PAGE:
The mic array for calls and commands delivers solid voice intelligibility. Using the Voice Memos app on an iPhone SE (2022), we could understand every word we recorded clearly. The signal is strong and seems EQ-ed slightly, with outside noise dialed back by the mics.
The visor’s airflow can be heard over music if the audio volume is moderate and the airflow is on a higher setting. At a moderate volume, the audio did seem to mostly overcome the lowest airflow mode, Rest, but Light and Moderate were notably audible. Other than competing with the music a bit, the airflow being on doesn’t seem to change the sound signature in any obvious way.
With the visor removed, and ANC and Transparency modes off, we tested the audio in the default Enhanced EQ mode, as well as Bass Boost and Neutral. The results described below are in Enhanced, unless otherwise indicated.
On tracks with intense sub-bass content, like The Knife’s “Silent Shout,” the Zone delivers powerful low-frequency response. The lows are well-matched by some sculpted highs, and the audio doesn’t distort at top (and unwise) volume levels.
The Zone has no issues reproducing the sub-bass beginning at the 34-second mark of Kendrick Lamar’s “Loyalty.” In both Enhanced and Bass Boost, the deep lows came through with a solid sense of rumble and definition, while the various vocal performances on the track are delivered with strong clarity.
Bill Callahan’s “Drover,” a track with far less deep bass in the mix, gives us a better sense of the Zone’s general sound signature. The drums on this track can sound overly thunderous on bass-forward over-ears, but here the drums sound relatively natural—full and rounded, but not overbearing. Even in Bass Boost mode, the drums never sound too over-the-top. Callahan’s baritone vocals receive an ideal blend of low-mid richness and high-mid crispness, and the acoustic strums are bright and detailed. This is a sculpted sound signature regardless of the mode you’re in, but the Neutral setting does come far closer to an accurate listen than the other two modes. Regardless, all three modes are balanced. It’s not hard to imagine plenty of listeners enjoying Bass Boost the most, regardless of whether it’s the most accurate.
On orchestral tracks, like the opening scene from John Adams’ The Gospel According to the Other Mary, the lower-register instrumentation is pushed forward in the mix ever so slightly, while the primary focus remains on the higher-register brass, strings, and vocals.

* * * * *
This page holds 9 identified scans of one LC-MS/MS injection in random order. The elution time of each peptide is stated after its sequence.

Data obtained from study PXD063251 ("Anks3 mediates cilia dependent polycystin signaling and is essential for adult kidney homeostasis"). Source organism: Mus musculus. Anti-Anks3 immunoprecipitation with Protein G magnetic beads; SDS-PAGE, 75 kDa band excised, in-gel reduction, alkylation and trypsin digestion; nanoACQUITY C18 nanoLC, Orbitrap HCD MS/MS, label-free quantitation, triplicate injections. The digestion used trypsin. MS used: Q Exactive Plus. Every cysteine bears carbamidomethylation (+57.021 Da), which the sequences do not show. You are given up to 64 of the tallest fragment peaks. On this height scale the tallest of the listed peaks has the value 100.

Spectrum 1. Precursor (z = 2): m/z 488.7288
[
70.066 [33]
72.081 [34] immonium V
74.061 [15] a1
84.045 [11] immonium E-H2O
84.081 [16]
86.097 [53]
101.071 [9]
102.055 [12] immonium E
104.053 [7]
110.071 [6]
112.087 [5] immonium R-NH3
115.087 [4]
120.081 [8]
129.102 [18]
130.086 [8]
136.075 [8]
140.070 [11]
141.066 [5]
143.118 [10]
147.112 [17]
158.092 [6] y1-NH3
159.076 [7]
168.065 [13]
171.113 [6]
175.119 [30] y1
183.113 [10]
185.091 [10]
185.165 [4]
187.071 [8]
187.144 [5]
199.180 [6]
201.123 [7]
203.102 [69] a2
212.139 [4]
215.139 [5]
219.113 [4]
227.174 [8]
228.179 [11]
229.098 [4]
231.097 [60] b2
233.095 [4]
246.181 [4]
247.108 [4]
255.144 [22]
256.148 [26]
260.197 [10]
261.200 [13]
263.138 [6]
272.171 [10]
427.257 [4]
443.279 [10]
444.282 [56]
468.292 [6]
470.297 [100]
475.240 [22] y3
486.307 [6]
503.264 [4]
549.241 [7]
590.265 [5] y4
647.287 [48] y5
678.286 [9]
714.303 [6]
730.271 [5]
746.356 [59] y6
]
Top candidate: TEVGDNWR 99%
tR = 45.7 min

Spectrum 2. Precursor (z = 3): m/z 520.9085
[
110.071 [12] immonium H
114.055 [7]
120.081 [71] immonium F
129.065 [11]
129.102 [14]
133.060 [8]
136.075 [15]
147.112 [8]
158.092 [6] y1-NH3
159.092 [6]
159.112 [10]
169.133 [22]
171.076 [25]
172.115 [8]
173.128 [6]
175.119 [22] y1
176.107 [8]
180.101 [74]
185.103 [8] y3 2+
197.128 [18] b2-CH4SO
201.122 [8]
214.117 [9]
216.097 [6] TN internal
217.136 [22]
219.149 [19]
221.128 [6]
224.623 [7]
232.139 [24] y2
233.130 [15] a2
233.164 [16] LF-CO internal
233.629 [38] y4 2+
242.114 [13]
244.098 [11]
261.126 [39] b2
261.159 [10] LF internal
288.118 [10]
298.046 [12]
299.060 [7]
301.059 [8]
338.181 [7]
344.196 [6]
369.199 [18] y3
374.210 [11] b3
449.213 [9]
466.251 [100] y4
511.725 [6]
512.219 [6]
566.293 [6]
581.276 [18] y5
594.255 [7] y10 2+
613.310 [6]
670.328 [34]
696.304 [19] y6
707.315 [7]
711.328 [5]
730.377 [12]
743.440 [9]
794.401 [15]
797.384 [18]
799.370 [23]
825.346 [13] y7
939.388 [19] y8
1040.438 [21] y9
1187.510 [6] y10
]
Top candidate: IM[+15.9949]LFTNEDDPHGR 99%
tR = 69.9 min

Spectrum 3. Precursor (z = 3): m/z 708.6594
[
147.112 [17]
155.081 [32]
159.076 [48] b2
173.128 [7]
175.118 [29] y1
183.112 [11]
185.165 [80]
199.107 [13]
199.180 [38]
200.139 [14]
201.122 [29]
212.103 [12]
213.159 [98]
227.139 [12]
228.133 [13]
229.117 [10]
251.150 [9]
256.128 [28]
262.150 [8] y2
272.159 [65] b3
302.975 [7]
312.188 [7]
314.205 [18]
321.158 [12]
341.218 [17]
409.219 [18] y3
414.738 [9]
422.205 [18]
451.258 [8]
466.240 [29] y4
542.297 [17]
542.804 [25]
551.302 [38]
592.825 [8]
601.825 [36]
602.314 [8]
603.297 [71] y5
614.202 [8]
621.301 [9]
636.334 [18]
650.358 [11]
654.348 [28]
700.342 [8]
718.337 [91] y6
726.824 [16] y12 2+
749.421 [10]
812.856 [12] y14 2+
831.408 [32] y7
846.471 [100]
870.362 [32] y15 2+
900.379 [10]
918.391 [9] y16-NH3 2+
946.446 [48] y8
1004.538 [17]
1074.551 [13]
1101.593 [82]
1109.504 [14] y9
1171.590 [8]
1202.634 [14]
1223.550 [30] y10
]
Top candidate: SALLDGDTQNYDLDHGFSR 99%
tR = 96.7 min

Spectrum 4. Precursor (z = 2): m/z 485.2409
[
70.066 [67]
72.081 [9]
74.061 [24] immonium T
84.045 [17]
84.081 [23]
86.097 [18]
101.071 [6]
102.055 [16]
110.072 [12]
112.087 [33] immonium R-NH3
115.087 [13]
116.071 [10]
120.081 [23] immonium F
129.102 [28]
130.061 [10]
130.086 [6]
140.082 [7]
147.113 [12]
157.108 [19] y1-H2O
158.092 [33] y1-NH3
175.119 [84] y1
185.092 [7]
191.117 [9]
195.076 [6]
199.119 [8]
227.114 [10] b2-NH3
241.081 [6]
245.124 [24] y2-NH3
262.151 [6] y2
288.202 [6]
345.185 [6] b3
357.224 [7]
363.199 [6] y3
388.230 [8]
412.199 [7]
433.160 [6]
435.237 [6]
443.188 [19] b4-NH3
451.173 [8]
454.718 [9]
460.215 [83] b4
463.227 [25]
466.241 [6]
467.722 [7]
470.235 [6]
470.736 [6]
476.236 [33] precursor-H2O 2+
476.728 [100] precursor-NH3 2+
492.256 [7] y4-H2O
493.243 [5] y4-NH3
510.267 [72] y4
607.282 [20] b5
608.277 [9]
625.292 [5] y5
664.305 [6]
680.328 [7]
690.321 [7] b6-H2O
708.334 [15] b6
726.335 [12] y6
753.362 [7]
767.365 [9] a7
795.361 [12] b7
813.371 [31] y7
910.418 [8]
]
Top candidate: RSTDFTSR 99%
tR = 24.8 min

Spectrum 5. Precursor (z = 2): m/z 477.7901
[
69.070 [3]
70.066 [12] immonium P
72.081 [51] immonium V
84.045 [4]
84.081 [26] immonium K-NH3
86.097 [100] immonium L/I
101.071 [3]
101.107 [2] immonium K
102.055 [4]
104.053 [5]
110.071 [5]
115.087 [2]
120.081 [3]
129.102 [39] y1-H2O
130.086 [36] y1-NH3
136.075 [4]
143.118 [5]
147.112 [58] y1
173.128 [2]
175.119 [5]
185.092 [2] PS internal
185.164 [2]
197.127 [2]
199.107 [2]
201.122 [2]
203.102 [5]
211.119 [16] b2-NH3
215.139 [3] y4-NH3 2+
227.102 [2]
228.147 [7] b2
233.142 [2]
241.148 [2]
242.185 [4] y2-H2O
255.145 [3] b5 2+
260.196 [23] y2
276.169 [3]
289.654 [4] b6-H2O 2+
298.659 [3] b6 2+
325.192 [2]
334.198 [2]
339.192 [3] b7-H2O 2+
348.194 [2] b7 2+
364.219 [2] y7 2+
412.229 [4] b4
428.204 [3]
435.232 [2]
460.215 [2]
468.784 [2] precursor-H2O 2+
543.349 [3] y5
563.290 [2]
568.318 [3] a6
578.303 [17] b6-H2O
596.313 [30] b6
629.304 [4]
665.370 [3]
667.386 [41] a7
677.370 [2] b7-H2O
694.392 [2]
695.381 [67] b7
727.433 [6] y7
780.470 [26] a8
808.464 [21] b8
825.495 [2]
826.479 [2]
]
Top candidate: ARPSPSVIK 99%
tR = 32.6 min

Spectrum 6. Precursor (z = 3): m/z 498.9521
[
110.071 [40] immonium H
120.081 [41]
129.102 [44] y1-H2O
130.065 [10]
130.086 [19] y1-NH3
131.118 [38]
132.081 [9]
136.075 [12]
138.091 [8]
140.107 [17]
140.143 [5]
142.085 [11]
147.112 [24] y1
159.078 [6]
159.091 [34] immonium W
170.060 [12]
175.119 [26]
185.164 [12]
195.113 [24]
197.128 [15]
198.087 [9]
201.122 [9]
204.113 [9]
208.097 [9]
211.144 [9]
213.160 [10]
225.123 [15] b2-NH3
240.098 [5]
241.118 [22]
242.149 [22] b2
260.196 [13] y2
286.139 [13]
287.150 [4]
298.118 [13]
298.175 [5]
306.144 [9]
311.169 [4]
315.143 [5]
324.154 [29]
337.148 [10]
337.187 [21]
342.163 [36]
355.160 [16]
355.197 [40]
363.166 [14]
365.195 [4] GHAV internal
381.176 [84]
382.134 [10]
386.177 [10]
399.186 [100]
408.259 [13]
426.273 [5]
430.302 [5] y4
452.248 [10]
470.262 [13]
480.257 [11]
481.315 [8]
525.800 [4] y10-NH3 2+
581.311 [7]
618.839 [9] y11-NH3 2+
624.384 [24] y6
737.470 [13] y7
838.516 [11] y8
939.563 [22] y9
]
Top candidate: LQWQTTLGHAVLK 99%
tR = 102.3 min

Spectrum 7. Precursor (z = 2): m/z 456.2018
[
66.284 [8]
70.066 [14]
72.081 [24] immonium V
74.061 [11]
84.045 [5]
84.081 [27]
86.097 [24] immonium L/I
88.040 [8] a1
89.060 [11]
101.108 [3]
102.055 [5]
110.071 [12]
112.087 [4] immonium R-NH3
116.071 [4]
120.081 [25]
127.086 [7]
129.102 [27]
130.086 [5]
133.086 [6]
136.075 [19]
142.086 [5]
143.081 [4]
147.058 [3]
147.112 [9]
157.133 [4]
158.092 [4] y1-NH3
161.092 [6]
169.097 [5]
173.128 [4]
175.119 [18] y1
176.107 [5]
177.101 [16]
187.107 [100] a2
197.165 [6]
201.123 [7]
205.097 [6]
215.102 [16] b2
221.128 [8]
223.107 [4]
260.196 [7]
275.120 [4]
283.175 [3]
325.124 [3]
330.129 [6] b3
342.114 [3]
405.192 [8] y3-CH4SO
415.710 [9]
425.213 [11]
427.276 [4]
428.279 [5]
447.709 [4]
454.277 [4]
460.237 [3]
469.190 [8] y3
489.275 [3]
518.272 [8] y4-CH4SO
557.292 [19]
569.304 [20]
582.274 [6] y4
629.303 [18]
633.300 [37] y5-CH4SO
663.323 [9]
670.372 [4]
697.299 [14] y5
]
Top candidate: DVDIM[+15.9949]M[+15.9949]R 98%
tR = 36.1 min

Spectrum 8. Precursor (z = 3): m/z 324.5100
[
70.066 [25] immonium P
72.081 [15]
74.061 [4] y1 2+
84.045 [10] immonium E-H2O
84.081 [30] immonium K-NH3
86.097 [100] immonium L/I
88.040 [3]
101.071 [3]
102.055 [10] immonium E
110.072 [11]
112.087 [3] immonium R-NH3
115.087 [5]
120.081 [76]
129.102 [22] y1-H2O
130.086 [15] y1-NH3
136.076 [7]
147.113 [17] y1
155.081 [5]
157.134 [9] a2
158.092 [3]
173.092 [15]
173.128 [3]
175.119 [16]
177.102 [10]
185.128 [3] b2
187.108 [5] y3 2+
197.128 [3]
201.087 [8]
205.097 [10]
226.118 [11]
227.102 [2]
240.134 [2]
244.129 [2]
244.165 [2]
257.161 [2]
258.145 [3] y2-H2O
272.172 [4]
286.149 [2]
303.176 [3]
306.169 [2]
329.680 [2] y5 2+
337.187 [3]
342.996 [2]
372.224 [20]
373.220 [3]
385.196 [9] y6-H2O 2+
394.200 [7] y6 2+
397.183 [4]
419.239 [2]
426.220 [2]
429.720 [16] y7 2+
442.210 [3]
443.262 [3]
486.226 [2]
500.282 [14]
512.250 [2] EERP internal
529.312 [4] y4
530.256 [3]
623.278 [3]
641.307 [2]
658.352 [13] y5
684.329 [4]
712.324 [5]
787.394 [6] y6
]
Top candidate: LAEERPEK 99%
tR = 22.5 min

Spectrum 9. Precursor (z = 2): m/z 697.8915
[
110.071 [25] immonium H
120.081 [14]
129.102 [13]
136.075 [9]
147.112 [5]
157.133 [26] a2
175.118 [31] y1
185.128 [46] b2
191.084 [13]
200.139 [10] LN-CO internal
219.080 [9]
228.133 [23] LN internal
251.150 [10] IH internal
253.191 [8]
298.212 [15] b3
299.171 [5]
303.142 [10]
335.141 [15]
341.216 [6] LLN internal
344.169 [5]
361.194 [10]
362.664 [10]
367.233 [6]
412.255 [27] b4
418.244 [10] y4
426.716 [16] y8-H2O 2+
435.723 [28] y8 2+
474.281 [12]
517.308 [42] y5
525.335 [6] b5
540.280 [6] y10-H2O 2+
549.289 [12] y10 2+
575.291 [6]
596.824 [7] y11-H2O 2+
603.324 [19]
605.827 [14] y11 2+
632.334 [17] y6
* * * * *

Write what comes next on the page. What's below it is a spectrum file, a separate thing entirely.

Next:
Other than the lack of customizable EQ presets, we have no qualms with the audio performance here; the drivers deliver a strong listening experience. Do they sound like $950 headphones? No. Do they sound like $400 headphones with a $550 air filtration system built in? That’s less of a stretch, but ultimately, this may be a jack-of-all-trades product that does three things well (audio, ANC, air filtration), but isn’t the best at any of these features alone.
A First of Its Kind
The Zone is an exciting product not just because it’s Dyson’s first release in both the audio and wearable segments, but because it’s different from anything else on the market. The air-purifying headphones look a bit outlandish, but outdoor air pollution is a serious concern(Opens in a new window), and the Zone can reduce your exposure to harmful inhalable particles, gases, and foul odors while keeping your face cool.
Priced from $949.99, though, it’s wildly expensive, and it won’t completely eliminate pollutants in the air you breathe, or protect against COVID-19, making this headset more of a novelty than a must-have air purifier. The Zone works flawlessly with its companion app, but you should take its live air quality readings with a grain of salt since the headset only measures NO2 gas levels, not PM2.5. And while the drivers deliver deep bass, detailed highs, and a solid balance—and the ANC is quite good, too—neither is an elite-level feature despite the elite price.
The Dyson Zone is a compelling option if you want some control over the air you breathe, so long as you have the confidence to wear it in public. Most people, however, are better off spending their money on an indoor air purifier like the Editors’ Choice-winning Dyson Purifier Cool TP07 and a pair of traditional noise-cancelling headphones like the Bose QuietComfort 45.